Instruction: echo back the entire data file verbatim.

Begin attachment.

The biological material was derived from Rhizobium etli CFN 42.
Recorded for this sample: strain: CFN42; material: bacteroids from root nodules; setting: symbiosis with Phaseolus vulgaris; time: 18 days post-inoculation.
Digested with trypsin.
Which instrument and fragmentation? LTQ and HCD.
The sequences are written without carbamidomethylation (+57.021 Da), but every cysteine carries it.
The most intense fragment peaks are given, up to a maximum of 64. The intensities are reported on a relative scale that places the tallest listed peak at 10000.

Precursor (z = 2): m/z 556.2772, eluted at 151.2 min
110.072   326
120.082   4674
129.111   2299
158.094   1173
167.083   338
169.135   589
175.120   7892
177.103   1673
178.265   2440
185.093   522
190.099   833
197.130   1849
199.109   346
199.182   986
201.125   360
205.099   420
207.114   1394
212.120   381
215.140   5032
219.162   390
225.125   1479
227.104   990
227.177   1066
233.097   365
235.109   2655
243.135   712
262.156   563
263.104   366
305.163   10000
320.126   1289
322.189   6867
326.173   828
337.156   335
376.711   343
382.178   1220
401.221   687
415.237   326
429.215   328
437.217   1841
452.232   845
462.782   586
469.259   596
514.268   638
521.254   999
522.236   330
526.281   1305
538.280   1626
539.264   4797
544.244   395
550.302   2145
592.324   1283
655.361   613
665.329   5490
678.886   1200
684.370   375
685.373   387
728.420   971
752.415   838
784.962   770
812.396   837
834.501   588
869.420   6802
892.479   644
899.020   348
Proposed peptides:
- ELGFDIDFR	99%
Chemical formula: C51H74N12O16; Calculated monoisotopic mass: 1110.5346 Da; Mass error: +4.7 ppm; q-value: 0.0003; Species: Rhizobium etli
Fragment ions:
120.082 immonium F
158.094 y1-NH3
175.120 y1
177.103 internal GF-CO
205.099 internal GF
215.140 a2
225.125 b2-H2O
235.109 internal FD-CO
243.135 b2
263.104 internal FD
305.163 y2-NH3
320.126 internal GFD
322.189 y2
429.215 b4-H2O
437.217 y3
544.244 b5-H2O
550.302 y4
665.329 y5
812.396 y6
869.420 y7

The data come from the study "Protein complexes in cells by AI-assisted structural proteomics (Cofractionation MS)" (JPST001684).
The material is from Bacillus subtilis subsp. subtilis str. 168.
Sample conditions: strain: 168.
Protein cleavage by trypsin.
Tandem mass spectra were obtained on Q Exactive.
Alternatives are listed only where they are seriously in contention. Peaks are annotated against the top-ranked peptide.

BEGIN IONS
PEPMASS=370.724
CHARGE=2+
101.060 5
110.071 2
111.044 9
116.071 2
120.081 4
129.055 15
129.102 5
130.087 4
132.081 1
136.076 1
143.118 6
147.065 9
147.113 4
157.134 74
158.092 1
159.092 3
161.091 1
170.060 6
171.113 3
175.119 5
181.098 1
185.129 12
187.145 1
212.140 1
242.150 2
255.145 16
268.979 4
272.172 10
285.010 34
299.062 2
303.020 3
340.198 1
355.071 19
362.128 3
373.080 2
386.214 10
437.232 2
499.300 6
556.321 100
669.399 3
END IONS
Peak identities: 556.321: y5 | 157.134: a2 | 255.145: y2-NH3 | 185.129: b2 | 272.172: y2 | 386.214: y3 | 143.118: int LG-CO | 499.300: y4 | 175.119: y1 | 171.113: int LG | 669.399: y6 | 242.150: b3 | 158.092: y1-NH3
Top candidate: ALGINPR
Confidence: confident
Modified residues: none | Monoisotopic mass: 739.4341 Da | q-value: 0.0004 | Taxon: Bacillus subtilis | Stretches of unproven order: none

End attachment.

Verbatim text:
The biological material was derived from Rhizobium etli CFN 42.
Recorded for this sample: strain: CFN42; material: bacteroids from root nodules; setting: symbiosis with Phaseolus vulgaris; time: 18 days post-inoculation.
Digested with trypsin.
Which instrument and fragmentation? LTQ and HCD.
The sequences are written without carbamidomethylation (+57.021 Da), but every cysteine carries it.
The most intense fragment peaks are given, up to a maximum of 64. The intensities are reported on a relative scale that places the tallest listed peak at 10000.

Precursor (z = 2): m/z 556.2772, eluted at 151.2 min
110.072   326
120.082   4674
129.111   2299
158.094   1173
167.083   338
169.135   589
175.120   7892
177.103   1673
178.265   2440
185.093   522
190.099   833
197.130   1849
199.109   346
199.182   986
201.125   360
205.099   420
207.114   1394
212.120   381
215.140   5032
219.162   390
225.125   1479
227.104   990
227.177   1066
233.097   365
235.109   2655
243.135   712
262.156   563
263.104   366
305.163   10000
320.126   1289
322.189   6867
326.173   828
337.156   335
376.711   343
382.178   1220
401.221   687
415.237   326
429.215   328
437.217   1841
452.232   845
462.782   586
469.259   596
514.268   638
521.254   999
522.236   330
526.281   1305
538.280   1626
539.264   4797
544.244   395
550.302   2145
592.324   1283
655.361   613
665.329   5490
678.886   1200
684.370   375
685.373   387
728.420   971
752.415   838
784.962   770
812.396   837
834.501   588
869.420   6802
892.479   644
899.020   348
Proposed peptides:
- ELGFDIDFR	99%
Chemical formula: C51H74N12O16; Calculated monoisotopic mass: 1110.5346 Da; Mass error: +4.7 ppm; q-value: 0.0003; Species: Rhizobium etli
Fragment ions:
120.082 immonium F
158.094 y1-NH3
175.120 y1
177.103 internal GF-CO
205.099 internal GF
215.140 a2
225.125 b2-H2O
235.109 internal FD-CO
243.135 b2
263.104 internal FD
305.163 y2-NH3
320.126 internal GFD
322.189 y2
429.215 b4-H2O
437.217 y3
544.244 b5-H2O
550.302 y4
665.329 y5
812.396 y6
869.420 y7

The data come from the study "Protein complexes in cells by AI-assisted structural proteomics (Cofractionation MS)" (JPST001684).
The material is from Bacillus subtilis subsp. subtilis str. 168.
Sample conditions: strain: 168.
Protein cleavage by trypsin.
Tandem mass spectra were obtained on Q Exactive.
Alternatives are listed only where they are seriously in contention. Peaks are annotated against the top-ranked peptide.

BEGIN IONS
PEPMASS=370.724
CHARGE=2+
101.060 5
110.071 2
111.044 9
116.071 2
120.081 4
129.055 15
129.102 5
130.087 4
132.081 1
136.076 1
143.118 6
147.065 9
147.113 4
157.134 74
158.092 1
159.092 3
161.091 1
170.060 6
171.113 3
175.119 5
181.098 1
185.129 12
187.145 1
212.140 1
242.150 2
255.145 16
268.979 4
272.172 10
285.010 34
299.062 2
303.020 3
340.198 1
355.071 19
362.128 3
373.080 2
386.214 10
437.232 2
499.300 6
556.321 100
669.399 3
END IONS
Peak identities: 556.321: y5 | 157.134: a2 | 255.145: y2-NH3 | 185.129: b2 | 272.172: y2 | 386.214: y3 | 143.118: int LG-CO | 499.300: y4 | 175.119: y1 | 171.113: int LG | 669.399: y6 | 242.150: b3 | 158.092: y1-NH3
Top candidate: ALGINPR
Confidence: confident
Modified residues: none | Monoisotopic mass: 739.4341 Da | q-value: 0.0004 | Taxon: Bacillus subtilis | Stretches of unproven order: none